Extended Abstract (for invited Faculty only) Osteoarthritis

3.3.2 - Osteoarthritis & Ageing

Presentation Topic
Lecture Time
14:45 - 15:00
Session Type
Special Session
  • B. Von Rechenberg (Birmensdorf, CH)
  • B. Von Rechenberg (Birmensdorf, CH)



“Wear and tear”, structural changes, “inflammaging” as well as thinning of cartilage has been implemented as a reason for cartilage degeneration in aging individuals1-3, but not necessarily always associated with osteoarthritis4. While there is plenty of literature dedicated to osteoarthritis, publications dealing with aging of cartilage are relatively scarce and often from the seventies and eighties.


fig1.jpgfig2.jpgStructural changes in joint congruency were described, such that over time, joint surfaces and congruency change and adapt including thinning of the cartilage surface. Cartilage degeneration and thinning were attributed to a decreasing anabolic response of chondrocytes to damaging stimuli by increasing their matrix synthesis4. Also age dependent decreased lacunar numbers and hypermineralization of osteocyte lacunae (micropetrosis) were found in aging individuals1 as well as senescence of resident cells or changes in methylation in cartilage and subchondral bone cells with shortening of telomers and changes in epigenetics were recorded1,3,5,6.

A close relationship between subchondral bone and overlying hyaline cartilage is outlined in most of these publications, although still not really understood. One of the reasons, why this is the case and these pathways have not been pursued may be the common belief that the calcified cartilage and tidemark separate the hyaline cartilage from the subchondral bone and no connections between these unities exist in the adult individual and, furthermore, that cells within the calcified cartilage zone are compared to hypertrophic chondrocytes in the growth plate. This goes along with the still held belief that in contrast to bone, there is no permanent remodeling of the hyaline cartilage during the adult life time and that chondrocytes only remodel their immediate environment.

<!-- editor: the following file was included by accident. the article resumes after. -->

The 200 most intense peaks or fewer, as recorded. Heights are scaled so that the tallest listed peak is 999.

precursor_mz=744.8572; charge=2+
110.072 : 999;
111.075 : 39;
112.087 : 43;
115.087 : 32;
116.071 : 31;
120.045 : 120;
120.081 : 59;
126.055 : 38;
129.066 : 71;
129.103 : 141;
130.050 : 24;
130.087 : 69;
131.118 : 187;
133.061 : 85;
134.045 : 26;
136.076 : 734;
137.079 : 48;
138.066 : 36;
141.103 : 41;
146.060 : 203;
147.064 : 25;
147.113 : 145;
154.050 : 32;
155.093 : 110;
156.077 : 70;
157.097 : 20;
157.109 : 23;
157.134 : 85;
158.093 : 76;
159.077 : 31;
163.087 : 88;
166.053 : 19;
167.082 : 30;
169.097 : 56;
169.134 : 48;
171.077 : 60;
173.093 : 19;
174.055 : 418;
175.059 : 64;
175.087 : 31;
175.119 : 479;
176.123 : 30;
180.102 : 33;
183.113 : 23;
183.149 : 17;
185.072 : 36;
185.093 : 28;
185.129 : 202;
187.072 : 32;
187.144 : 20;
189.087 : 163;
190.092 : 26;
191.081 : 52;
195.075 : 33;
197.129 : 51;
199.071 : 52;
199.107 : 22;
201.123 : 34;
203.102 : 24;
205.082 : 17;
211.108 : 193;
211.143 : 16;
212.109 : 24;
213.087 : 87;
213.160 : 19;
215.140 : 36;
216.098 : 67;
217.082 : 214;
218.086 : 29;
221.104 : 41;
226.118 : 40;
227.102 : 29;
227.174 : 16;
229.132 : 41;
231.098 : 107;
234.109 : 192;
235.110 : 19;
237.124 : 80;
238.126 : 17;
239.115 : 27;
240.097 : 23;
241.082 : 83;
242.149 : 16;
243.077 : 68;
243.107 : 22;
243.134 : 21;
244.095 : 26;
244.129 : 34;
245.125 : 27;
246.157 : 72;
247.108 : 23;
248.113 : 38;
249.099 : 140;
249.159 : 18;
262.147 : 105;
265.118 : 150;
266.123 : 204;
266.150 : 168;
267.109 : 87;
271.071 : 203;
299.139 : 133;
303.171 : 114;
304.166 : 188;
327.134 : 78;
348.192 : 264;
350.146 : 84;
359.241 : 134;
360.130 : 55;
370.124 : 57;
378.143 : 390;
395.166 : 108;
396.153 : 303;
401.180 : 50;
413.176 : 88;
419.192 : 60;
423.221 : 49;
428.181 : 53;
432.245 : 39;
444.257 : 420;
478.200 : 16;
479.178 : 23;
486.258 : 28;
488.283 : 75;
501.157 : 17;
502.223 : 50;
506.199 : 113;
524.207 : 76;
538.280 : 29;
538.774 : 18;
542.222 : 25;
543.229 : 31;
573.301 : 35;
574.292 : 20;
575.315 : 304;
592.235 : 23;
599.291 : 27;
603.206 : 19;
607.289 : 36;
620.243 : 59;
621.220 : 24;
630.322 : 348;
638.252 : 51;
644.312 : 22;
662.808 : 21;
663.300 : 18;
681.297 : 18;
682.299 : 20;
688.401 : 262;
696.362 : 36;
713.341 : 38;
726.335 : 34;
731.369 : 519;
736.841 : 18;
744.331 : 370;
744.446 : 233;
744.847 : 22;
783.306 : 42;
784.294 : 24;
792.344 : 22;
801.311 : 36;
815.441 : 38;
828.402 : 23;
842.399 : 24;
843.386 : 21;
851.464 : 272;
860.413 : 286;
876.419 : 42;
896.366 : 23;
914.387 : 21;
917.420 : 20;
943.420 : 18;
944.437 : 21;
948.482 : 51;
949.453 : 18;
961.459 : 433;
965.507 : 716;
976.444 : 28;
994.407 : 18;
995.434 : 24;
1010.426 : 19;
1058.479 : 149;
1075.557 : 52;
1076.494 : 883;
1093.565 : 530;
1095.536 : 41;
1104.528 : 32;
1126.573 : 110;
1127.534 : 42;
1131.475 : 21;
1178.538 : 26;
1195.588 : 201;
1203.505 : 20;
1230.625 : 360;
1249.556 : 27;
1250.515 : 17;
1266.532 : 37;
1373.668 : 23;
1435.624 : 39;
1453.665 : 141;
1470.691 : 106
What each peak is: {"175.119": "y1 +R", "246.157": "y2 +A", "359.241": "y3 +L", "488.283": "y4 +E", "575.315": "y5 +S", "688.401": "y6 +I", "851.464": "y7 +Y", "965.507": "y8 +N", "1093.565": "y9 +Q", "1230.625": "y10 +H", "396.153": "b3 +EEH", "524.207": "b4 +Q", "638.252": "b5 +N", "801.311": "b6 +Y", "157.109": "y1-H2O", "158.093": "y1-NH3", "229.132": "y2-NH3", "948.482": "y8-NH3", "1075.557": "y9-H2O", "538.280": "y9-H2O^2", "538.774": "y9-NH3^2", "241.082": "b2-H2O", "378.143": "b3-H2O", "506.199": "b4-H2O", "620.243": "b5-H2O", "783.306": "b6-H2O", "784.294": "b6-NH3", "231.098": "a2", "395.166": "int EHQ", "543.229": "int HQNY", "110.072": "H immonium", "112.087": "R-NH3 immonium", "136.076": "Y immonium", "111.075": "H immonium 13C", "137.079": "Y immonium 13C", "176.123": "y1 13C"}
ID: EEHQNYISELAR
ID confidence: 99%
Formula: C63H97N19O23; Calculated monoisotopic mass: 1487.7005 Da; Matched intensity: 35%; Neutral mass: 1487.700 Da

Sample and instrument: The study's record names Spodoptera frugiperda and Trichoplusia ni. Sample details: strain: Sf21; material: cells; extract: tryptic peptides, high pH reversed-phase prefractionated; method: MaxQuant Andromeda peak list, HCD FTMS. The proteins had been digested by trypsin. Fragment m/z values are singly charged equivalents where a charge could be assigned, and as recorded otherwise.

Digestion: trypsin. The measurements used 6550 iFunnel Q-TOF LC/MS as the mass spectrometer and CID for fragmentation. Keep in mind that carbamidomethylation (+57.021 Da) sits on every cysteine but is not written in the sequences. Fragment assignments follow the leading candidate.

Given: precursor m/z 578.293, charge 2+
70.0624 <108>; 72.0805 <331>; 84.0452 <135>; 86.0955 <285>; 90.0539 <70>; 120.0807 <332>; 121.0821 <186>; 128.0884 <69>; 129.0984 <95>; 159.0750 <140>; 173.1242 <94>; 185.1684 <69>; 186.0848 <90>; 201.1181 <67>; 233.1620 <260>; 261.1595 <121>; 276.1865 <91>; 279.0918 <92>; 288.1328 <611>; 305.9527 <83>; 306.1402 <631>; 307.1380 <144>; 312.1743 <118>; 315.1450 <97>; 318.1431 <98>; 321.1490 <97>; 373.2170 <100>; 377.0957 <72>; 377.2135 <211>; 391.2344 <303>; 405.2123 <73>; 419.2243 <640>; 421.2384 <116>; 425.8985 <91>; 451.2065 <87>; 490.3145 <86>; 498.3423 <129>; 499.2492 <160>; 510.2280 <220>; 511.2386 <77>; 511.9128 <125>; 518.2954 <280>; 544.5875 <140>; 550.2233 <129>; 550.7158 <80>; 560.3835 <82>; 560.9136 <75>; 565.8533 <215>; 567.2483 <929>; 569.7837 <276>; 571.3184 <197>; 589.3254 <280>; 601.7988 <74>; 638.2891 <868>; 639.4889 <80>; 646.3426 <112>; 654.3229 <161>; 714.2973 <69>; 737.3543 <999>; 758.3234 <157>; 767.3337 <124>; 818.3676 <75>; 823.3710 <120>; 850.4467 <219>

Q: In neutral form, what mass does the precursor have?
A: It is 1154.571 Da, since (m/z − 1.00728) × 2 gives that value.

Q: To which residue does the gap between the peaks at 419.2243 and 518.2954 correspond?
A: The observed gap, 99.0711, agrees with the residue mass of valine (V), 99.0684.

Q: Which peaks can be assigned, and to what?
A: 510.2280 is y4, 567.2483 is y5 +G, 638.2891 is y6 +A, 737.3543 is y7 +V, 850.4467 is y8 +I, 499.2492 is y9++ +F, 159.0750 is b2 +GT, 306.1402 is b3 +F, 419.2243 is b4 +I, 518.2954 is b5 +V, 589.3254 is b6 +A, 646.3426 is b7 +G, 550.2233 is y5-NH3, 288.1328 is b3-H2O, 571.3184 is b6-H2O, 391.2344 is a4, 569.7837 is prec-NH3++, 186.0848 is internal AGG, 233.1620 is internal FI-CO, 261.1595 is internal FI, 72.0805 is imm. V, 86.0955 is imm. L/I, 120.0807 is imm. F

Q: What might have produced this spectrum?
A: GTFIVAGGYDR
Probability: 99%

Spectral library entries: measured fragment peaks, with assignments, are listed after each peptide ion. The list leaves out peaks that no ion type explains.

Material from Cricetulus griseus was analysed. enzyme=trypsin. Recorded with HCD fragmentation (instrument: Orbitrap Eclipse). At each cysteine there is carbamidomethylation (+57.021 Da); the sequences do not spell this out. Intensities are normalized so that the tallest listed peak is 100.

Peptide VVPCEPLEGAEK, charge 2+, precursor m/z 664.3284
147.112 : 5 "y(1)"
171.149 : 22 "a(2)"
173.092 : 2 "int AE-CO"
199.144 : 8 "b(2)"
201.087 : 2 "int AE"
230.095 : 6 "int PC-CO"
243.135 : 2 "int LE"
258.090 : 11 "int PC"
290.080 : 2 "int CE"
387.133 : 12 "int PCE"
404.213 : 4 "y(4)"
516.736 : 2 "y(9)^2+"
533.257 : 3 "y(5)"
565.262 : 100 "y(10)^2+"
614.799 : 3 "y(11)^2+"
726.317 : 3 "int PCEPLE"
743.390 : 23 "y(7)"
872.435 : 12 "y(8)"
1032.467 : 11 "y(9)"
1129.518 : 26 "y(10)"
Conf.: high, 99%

Our research with cartilage samples in vitro (Fig.1) and animal experiments in vivo (Fig.2) show that these views need to be revised. Cells in the calcified cartilage zone were viable and not hypertrophic (or even apoptotic). In addition, in vivo results showed that surgical removal of subchondral bone leads to immediate depletion of chondrocytes in the deep cartilage zone and cartilage degeneration, even if autografts were used to fill the bone defect in vicinity of the hyaline cartilage. Cartilage degeneration could be influenced by treatments addressing proliferation and healing capacity in the subchondral bone. These results lead us to the conclusion that only understanding the tight connection between subchondral bone and hyaline cartilage including the physiological remodeling of healthy cartilage will make it possible to influence the life span of joints without osteoarthritis.


1. Loeser RF. Aging processes and the development of osteoarthritis. Curr Opin Rheumatol 2013;25(1):108-13. DOI: 10.1097/BOR.0b013e32835a9428.

2. Bullough PG. The role of joint architecture in the etiology of arthritis. Osteoarthritis Cartilage 2004;12 Suppl A:S2-9. DOI: 10.1016/j.joca.2003.09.010.

3. Hugle T, Geurts J, Nuesch C, Muller-Gerbl M, Valderrabano V. Aging and osteoarthritis: an inevitable encounter? J Aging Res 2012;2012:950192. DOI: 10.1155/2012/950192.

4. Martin JA, Buckwalter JA. Roles of Articular Cartilage Aging and Chondrocyte Senescence in Ostoarthritis. The Iowa Orthopedic Journal 2001;21:1-6.

5. Pippenger BE, Duhr R, Muraro MG, Pagenstert GI, Hugle T, Geurts J. Multicolor flow cytometry-based cellular phenotyping identifies osteoprogenitors and inflammatory cells in the osteoarthritic subchondral bone marrow compartment. Osteoarthritis Cartilage 2015;23(11):1865-9. DOI: 10.1016/j.joca.2015.07.021.

6. Collins JA, Diekman BO, Loeser RF. Targeting aging for disease modification in osteoarthritis. Curr Opin Rheumatol 2018;30(1):101-107. DOI: 10.1097/BOR.0000000000000456.